Immune Response to Tuberculosus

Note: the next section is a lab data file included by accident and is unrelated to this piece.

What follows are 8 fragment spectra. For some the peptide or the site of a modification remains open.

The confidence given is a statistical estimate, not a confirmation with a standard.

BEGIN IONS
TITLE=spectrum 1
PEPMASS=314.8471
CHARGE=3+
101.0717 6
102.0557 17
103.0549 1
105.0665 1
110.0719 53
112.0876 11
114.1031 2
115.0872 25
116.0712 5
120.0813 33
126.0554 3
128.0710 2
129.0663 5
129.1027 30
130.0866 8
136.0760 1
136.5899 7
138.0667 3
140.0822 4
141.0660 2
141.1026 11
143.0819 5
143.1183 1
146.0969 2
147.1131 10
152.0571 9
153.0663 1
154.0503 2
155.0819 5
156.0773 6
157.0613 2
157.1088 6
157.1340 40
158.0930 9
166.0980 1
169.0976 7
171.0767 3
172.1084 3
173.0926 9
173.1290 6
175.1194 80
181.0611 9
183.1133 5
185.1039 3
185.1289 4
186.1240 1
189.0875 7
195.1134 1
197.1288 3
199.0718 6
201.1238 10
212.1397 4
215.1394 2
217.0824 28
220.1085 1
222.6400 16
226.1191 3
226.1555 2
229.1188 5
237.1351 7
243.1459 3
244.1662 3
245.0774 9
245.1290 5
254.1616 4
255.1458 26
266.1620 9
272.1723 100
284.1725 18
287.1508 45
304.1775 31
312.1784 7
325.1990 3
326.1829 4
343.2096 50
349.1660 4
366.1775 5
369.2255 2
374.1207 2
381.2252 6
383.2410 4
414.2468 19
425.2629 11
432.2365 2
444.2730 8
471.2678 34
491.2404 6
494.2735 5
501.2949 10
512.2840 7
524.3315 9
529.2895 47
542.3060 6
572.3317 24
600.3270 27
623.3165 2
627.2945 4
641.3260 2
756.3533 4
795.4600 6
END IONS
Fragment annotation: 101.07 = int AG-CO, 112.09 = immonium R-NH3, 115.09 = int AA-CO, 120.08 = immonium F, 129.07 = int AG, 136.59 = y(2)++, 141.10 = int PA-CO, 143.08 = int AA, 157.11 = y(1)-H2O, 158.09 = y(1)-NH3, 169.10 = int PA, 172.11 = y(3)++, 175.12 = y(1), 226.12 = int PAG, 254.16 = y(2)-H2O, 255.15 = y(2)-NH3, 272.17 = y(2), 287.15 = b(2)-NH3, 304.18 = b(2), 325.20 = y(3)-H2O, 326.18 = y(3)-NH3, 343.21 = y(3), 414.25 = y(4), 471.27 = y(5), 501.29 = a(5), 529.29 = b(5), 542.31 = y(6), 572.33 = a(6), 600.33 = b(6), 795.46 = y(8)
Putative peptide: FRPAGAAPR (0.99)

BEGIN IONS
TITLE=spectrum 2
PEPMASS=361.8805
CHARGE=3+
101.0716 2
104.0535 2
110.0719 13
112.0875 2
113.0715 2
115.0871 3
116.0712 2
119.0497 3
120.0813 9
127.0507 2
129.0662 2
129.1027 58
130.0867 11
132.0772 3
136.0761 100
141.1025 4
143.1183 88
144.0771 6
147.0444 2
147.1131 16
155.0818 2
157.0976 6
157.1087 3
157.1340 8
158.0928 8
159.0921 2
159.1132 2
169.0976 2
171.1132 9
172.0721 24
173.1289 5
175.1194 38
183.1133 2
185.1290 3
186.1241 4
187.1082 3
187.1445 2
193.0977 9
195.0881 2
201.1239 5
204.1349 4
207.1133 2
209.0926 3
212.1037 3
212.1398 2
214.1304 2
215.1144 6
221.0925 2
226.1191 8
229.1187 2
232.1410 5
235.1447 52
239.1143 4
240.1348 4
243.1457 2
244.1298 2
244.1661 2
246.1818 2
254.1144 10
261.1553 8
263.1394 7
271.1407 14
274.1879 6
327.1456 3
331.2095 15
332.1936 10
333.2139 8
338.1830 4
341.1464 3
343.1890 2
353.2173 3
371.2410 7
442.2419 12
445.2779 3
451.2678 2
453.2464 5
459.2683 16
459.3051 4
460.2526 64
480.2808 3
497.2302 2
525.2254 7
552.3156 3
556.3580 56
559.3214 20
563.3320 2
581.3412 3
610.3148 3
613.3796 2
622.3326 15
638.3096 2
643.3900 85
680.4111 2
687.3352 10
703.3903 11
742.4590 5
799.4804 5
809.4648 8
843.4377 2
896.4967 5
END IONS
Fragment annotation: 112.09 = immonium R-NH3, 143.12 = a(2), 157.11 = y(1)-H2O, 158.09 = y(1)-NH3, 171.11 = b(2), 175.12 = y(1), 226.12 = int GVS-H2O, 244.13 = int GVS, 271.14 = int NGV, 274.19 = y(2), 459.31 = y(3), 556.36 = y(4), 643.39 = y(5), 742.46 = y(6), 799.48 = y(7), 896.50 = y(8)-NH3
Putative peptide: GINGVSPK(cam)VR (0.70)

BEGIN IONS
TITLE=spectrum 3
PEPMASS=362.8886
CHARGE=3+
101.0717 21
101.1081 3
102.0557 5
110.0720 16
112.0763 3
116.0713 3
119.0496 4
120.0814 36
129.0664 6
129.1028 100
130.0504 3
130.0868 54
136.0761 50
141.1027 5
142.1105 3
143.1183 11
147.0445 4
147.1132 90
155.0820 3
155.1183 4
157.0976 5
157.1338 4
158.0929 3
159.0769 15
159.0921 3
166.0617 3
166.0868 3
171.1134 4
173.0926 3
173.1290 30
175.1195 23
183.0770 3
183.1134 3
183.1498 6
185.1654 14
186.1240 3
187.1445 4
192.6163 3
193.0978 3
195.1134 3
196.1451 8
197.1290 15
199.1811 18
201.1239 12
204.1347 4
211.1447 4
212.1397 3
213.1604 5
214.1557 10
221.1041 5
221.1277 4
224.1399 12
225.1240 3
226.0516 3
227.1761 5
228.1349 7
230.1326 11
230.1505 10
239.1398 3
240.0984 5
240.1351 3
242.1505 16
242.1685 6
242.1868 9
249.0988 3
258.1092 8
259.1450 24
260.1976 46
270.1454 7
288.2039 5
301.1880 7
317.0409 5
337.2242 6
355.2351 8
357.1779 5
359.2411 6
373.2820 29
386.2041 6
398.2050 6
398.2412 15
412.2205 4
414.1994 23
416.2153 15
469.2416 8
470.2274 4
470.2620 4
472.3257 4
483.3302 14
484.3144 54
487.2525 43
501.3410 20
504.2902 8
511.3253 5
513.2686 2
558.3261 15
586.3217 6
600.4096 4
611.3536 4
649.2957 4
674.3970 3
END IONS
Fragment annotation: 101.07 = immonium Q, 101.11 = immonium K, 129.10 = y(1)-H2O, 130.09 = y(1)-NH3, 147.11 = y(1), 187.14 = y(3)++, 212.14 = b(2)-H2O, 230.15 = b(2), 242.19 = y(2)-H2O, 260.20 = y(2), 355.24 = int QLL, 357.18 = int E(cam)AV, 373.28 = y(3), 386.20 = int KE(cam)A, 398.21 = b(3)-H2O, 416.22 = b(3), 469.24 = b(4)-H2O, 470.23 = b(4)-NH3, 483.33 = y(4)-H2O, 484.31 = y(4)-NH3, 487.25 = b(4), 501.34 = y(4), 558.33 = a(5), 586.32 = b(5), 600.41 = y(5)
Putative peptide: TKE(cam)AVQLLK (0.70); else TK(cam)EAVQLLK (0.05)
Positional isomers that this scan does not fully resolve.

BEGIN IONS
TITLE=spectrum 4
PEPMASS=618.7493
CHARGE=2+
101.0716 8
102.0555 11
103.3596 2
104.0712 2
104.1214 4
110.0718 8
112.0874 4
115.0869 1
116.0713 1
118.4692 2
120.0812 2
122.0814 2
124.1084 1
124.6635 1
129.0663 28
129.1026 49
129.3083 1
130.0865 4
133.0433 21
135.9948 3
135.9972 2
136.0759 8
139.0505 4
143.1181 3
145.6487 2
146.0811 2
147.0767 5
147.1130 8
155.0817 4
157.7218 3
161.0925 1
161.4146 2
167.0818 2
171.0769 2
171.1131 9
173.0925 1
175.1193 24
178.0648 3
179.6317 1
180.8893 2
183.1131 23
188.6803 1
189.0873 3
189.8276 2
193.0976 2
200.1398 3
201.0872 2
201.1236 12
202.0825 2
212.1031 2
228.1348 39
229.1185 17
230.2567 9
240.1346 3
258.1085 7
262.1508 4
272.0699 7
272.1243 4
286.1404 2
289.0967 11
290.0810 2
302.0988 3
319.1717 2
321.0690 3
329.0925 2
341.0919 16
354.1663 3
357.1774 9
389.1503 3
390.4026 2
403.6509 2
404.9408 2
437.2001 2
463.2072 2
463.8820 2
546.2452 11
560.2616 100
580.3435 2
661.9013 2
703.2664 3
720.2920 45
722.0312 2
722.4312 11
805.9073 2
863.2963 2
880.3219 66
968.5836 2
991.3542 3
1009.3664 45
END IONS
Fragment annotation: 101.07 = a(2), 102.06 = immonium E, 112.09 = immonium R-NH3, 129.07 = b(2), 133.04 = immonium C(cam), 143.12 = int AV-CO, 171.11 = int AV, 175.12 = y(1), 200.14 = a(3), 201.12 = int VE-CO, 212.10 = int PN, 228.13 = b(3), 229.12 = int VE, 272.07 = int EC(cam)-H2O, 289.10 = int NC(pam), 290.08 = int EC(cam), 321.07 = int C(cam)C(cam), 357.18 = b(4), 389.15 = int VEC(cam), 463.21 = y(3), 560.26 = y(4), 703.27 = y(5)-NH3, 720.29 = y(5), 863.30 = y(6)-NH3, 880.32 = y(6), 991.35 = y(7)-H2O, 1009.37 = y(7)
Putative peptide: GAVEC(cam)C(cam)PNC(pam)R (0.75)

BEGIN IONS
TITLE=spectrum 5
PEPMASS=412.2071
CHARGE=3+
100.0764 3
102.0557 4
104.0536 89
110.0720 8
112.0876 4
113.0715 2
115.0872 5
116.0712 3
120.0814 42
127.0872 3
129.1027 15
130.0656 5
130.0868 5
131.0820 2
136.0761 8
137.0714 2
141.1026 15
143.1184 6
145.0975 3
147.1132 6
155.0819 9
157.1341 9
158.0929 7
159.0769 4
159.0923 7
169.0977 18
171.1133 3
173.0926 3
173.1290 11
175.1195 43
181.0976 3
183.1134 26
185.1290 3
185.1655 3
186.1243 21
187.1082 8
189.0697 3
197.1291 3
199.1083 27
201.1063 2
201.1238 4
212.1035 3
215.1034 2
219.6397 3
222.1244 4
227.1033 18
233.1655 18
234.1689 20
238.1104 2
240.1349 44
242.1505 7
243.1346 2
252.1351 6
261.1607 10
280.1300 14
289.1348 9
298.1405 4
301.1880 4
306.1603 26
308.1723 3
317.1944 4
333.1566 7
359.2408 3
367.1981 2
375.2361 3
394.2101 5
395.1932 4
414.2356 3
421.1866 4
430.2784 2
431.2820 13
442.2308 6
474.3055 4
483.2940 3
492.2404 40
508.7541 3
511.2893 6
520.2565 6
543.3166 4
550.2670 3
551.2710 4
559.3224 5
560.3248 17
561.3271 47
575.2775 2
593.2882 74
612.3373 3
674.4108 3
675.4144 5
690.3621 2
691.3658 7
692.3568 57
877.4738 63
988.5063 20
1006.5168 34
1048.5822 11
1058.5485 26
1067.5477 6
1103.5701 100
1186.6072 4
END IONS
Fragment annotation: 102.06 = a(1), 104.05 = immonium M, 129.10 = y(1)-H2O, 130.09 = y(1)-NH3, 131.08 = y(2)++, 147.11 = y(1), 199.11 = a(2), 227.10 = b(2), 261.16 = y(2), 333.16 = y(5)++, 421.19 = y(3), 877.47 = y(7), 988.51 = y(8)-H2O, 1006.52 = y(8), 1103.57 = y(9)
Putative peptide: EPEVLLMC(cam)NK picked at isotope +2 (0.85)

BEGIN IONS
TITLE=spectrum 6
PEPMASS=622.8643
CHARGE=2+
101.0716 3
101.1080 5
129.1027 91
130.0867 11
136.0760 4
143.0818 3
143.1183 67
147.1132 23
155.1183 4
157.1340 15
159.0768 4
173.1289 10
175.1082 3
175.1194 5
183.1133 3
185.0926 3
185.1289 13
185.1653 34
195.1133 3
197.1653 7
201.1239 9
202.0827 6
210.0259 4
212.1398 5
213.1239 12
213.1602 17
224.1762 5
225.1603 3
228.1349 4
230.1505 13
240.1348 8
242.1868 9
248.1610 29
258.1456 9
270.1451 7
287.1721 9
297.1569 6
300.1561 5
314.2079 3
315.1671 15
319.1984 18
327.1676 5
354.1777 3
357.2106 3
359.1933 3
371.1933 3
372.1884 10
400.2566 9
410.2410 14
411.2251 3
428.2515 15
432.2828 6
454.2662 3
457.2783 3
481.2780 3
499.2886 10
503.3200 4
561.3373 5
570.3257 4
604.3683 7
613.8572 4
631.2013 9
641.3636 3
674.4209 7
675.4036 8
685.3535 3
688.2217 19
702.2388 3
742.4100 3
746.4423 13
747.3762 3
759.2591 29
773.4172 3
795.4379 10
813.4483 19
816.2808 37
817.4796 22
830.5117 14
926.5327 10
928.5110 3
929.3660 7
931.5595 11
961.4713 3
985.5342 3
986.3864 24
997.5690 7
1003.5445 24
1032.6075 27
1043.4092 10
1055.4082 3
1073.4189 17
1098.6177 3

The body’s immune response when infected with Mycobacterium tuberculosis determines the effect that the bacteria will have on the host. Some individuals who are infected develop the active form of the disease while others do not. When Mycobacterium tuberculosis first enters to body, the bacteria are ingested by macrophages. The bacteria are recognized by a variety of receptors that are located on the surface of phagocytes. Some of the receptors on the phagocyte that are responsible for identifying foreign bacteria are the complement receptor 1 (CR1), Complement receptor 3 (CR3), complement receptor 4 (CR4), mannose receptor, and type A scavenger receptor. The host phagocyte has a difference response to the pathogen depending on which receptor recognizes the pathogen. If M.tuberculosis is bound by CR1 it has a better chance of survival then if it is recognized by one of the CR3 or CR4 phagocyte receptors. M. tuberculosis bacteria that are ingested by macrophages and due to recognition of surfacant protein A have an increased ability to represses nitrogen intermediates. Nitrogen intermediates are one of the many important mechanisms involved in killing bacteria that invade the host (van Crevel et al., 2002)